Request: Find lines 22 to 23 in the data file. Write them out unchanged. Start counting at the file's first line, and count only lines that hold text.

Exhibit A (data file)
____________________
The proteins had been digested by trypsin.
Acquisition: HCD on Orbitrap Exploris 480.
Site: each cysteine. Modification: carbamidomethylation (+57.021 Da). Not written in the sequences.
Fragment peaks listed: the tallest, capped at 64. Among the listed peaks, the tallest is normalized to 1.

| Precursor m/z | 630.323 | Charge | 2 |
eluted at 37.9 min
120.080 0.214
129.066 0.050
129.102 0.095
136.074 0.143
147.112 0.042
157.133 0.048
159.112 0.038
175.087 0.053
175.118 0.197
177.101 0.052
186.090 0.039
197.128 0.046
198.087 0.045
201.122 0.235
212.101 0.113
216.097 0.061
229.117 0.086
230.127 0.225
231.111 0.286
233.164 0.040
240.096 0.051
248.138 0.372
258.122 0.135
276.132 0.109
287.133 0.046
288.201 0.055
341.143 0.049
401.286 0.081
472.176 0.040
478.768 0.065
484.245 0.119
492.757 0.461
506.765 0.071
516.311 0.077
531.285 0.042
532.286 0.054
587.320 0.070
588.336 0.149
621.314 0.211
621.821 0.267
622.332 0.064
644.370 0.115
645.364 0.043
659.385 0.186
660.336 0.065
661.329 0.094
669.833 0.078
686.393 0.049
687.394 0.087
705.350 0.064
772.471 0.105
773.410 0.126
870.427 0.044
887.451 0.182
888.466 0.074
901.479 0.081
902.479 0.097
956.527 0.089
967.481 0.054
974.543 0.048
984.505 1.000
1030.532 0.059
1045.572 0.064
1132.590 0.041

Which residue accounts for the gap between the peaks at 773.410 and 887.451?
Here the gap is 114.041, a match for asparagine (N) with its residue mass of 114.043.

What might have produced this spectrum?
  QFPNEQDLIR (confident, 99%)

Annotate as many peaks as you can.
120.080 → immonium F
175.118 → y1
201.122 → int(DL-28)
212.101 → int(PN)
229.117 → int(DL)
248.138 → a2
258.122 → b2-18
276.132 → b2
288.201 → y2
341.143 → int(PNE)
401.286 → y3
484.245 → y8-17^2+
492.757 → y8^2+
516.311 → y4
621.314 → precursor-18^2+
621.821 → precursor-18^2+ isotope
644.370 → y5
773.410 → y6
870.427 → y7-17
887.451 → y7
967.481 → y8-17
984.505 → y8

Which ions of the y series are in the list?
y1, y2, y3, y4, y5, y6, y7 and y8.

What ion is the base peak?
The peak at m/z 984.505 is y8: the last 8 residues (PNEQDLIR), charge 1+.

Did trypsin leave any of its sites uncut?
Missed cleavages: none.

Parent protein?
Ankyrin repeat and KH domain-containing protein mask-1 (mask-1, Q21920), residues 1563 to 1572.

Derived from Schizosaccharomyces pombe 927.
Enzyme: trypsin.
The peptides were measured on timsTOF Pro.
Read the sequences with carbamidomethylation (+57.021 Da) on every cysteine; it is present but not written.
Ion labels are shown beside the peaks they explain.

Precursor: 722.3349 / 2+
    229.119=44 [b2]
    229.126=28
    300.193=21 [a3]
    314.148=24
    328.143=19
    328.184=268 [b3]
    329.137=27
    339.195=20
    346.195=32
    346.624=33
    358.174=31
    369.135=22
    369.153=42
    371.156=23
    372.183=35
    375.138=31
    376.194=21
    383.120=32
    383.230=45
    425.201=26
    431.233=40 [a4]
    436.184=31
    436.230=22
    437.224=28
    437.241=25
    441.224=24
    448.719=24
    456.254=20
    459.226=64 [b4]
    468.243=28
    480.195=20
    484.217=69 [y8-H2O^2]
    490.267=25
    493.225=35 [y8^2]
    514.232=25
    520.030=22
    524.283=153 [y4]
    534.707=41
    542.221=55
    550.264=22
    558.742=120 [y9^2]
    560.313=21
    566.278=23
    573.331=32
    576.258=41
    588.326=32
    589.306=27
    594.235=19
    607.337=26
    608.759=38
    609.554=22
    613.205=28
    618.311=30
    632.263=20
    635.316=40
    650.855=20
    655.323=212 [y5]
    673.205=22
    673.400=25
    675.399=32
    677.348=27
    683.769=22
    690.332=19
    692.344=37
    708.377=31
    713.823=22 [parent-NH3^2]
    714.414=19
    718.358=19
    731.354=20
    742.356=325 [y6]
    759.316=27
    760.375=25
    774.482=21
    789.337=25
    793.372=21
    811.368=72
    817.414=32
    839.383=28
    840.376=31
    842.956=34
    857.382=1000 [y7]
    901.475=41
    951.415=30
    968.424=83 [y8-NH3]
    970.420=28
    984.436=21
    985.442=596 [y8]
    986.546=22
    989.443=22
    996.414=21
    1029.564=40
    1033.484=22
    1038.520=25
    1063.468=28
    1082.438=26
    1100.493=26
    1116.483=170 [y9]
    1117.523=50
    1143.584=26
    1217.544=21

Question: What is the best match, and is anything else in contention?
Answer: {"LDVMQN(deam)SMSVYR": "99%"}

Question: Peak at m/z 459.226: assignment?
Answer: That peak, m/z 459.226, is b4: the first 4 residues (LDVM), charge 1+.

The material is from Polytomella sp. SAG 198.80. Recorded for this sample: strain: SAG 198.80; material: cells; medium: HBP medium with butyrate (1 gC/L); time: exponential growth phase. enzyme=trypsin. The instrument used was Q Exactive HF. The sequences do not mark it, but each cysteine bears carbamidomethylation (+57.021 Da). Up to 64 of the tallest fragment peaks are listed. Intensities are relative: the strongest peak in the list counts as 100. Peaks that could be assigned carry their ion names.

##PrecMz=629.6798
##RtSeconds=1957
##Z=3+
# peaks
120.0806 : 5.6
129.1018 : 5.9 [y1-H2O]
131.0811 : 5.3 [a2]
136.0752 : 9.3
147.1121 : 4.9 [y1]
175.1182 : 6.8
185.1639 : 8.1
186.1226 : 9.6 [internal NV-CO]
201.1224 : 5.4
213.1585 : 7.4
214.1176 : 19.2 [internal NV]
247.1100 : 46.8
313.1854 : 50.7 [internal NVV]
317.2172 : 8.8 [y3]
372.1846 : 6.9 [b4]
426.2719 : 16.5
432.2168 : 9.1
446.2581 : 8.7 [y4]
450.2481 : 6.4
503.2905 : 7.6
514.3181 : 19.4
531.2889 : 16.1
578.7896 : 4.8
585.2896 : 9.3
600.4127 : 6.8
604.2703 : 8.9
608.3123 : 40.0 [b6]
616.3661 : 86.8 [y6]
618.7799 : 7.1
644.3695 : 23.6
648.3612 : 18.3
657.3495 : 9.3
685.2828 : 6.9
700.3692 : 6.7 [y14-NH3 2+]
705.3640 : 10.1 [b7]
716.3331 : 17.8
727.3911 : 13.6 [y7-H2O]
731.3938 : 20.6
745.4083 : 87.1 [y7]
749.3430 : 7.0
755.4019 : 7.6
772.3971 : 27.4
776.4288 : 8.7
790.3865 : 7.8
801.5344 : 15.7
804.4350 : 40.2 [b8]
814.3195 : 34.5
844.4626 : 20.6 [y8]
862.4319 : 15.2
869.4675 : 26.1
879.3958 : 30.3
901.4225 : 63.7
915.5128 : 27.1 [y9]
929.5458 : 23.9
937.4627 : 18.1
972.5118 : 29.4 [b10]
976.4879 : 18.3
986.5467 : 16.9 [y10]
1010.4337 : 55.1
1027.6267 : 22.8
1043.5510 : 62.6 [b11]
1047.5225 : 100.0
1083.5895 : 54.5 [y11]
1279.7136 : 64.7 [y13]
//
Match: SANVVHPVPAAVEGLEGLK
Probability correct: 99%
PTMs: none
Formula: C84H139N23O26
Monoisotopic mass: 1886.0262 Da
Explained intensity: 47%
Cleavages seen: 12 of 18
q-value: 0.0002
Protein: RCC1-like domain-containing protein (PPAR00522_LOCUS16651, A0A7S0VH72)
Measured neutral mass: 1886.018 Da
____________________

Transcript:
216.097 0.061
229.117 0.086